History and Social Studies

  1. Find out about Hispanic historical and cultural legacies: The U.S. government started National Hispanic Heritage Month in 1988 to honor Hispanic Americans and their history. Focusing on Hispanic heritage is a way to enrich your kids’ understanding of diversity in the United States and the value of other cultures.

  1. Discover Hispanic leaders and landmarks: Ask your kids if they can think of any Hispanic historical figuresleaders like Miguel Antonio Otero, or landmarks. National Hispanic Heritage Month provides an opportunity to learn more about Hispanic members of the U.S. Congress and national landmarks. Ask your kids what inspires them from learning about these figures or historical landmarks.

Reading

  1. Read up on Hispanic culture: Take your kids on an adventure to your local library and read books on Hispanic culture. Ask them what parts of Hispanic culture they like the most to enhance an appreciation for the fun history of Hispanic traditions. Older kids might enjoy the Hispanic Reading Room of the Library of Congress, where they will find webcasts that can help build a connection with the Hispanic community.

  2. Make a family storybook: National Hispanic Heritage Month also can be an occasion to celebrate your own family’s history. Using some paper and coloring supplies, help your kids make a family storybook showing the history of their relatives. A family storybook provides a chance to remember and retell our own family stories, building a personal connection to history and heritage.

Get Moving

  1. Dance to Hispanic music: Spark interest in Latin music by getting active and dancing to some Hispanic tunes. Expose your kids to everything from Latin jazz to salsa, and use this opportunity to get moving. Take time to listen to some songs, have your kids pick out any favorites, and explore why they liked those best.

These are just a few suggestions to promote your kids’ interest in our nation’s cultural diversity.

This feature is based on a blog post that originally appeared on free.ed.gov, a site that is now retired. Please visit ed.gov/FREE for more information.

How one teacher combats bullying by “Standing up for Pink”

bullying empathy

An elementary teacher shares her method for preventing bullying through understanding, self-reflection, and communication.

Bullying has, unfortunately, become a common term in today’s education world. All students get into the occasional squabble or call another student a name—but bullying is different.

Bullying is defined by negative actions, which are intentional, repeated, negative, and show an imbalance of power between the students. We’ve come a long way in the past few decades in acknowledging bullying and confronting it as a real problem in our schools. At some point, we decided this wasn’t just a normal part of school; it was something that was deeply hurting the development of our students, and we didn’t have to accept it.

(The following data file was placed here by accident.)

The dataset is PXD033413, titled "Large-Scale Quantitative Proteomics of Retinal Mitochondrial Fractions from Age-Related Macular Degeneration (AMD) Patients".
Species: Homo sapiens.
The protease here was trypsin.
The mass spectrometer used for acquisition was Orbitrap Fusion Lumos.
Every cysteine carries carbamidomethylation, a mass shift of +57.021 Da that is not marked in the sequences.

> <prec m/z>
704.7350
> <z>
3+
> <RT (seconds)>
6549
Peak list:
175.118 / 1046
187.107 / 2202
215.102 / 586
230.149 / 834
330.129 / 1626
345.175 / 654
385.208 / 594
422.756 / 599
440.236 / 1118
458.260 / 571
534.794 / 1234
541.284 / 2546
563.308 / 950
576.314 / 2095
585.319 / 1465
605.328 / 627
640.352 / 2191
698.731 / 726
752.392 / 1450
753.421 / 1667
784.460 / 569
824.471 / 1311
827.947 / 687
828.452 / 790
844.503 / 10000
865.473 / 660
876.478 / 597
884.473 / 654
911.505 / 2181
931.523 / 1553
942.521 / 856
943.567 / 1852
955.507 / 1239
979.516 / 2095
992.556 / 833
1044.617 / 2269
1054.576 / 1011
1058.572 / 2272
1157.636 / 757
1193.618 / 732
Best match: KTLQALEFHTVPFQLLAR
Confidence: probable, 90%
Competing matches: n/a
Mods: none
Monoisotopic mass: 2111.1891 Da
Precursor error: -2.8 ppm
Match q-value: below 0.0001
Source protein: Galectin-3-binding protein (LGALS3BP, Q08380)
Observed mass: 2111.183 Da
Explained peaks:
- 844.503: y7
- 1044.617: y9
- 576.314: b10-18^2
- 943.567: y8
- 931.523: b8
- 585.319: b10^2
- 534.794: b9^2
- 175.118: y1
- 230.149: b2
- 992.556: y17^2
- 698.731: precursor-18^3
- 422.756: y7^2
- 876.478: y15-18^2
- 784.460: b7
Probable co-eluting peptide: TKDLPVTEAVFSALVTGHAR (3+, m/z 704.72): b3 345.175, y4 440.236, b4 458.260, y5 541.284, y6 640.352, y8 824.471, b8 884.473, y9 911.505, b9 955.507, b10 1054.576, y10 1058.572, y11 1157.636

As a teacher, it is my responsibility to teach my students compassion, empathy, and respect at a young age. These things become fundamental values to them as adults.

Standing Up for Pink

This is my fourth year teaching, and I have yet to have a serious issue with bullying in any of my classrooms, but that doesn’t mean I am not on the lookout for any behavior that could develop into bullying later. For example, one time there were a couple of boys in my kindergarten class who repeatedly made fun of any student for liking the color pink.

I took this very seriously, since if this behavior continued, it could turn into gender-based bullying in adolescence, which can be a huge problem. I created a PowerPoint called Stand Up for Pink. In it, I defined bullying and included images of cool-looking men (dads, football players, musicians, etc.) wearing pink. After I presented the PowerPoint, I handed out a pledge that everyone signed to agree to end making fun of the color pink.

Many of the students were happy I addressed this. During our class discussion, I had a kindergarten boy share that he loved pink and it was his favorite color. Many of the girls shared that when the boys made fun of pink because it was a “girl” color, they were in turn making fun of girls.

After this day, I never heard another student make fun of pink for the rest of the year. I even noted that some of the boys who initially made fun of the color were using it in their drawings.